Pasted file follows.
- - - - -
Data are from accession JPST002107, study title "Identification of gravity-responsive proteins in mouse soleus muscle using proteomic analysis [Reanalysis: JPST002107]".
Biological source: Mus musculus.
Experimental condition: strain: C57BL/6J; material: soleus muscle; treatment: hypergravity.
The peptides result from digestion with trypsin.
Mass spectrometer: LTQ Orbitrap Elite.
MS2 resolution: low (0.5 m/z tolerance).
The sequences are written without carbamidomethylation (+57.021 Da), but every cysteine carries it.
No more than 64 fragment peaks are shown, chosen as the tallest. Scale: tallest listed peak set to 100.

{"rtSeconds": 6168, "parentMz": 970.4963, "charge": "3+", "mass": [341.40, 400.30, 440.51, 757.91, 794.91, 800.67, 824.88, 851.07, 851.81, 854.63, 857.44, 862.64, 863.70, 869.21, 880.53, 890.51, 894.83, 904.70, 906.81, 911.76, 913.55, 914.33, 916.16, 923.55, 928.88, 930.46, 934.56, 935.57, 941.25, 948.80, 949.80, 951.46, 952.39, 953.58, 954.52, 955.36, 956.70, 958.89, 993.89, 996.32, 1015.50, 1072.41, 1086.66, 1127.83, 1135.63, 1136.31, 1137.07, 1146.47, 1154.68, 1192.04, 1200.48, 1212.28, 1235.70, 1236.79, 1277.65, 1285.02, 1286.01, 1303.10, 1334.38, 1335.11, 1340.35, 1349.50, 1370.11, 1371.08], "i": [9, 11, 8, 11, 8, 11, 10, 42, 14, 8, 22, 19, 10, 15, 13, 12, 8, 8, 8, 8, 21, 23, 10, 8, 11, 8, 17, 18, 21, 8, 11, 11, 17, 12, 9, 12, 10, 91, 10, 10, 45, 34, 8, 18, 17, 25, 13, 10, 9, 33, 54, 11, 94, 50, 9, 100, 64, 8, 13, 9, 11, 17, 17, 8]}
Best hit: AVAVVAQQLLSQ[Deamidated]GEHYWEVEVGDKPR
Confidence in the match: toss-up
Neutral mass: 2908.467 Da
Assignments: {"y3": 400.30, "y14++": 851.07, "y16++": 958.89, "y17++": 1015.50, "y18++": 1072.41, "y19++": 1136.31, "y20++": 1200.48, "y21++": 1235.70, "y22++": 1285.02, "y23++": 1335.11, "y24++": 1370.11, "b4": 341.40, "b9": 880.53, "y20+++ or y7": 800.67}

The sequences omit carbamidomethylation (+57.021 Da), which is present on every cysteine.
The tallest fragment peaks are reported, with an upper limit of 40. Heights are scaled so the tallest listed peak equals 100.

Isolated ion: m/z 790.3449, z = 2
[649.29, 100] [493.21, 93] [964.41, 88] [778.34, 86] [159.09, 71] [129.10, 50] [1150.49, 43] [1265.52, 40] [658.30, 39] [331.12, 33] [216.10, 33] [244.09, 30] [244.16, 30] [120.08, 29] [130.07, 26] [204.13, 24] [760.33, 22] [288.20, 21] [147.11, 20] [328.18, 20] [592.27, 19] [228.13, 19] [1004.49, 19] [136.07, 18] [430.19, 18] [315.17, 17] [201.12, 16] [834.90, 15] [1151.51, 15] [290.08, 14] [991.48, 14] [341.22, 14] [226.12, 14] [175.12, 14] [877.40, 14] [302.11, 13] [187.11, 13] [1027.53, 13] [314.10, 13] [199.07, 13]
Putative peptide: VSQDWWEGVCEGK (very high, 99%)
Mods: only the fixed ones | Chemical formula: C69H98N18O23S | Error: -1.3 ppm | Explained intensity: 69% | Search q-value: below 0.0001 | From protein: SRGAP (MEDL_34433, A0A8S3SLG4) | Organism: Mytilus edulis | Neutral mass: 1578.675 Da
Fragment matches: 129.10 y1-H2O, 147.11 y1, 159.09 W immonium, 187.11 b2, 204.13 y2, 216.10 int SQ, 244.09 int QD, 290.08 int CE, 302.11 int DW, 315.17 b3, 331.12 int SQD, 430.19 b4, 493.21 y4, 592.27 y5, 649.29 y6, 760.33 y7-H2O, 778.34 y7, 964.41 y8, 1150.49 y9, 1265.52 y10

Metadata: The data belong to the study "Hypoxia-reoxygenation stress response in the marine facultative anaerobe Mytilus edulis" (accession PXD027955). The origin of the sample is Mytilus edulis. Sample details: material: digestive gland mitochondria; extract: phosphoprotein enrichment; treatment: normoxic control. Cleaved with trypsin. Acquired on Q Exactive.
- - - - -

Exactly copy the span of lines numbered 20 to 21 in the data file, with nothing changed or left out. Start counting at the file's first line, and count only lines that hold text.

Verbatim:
Fragment matches: 129.10 y1-H2O, 147.11 y1, 159.09 W immonium, 187.11 b2, 204.13 y2, 216.10 int SQ, 244.09 int QD, 290.08 int CE, 302.11 int DW, 315.17 b3, 331.12 int SQD, 430.19 b4, 493.21 y4, 592.27 y5, 649.29 y6, 760.33 y7-H2O, 778.34 y7, 964.41 y8, 1150.49 y9, 1265.52 y10

Metadata: The data belong to the study "Hypoxia-reoxygenation stress response in the marine facultative anaerobe Mytilus edulis" (accession PXD027955). The origin of the sample is Mytilus edulis. Sample details: material: digestive gland mitochondria; extract: phosphoprotein enrichment; treatment: normoxic control. Cleaved with trypsin. Acquired on Q Exactive.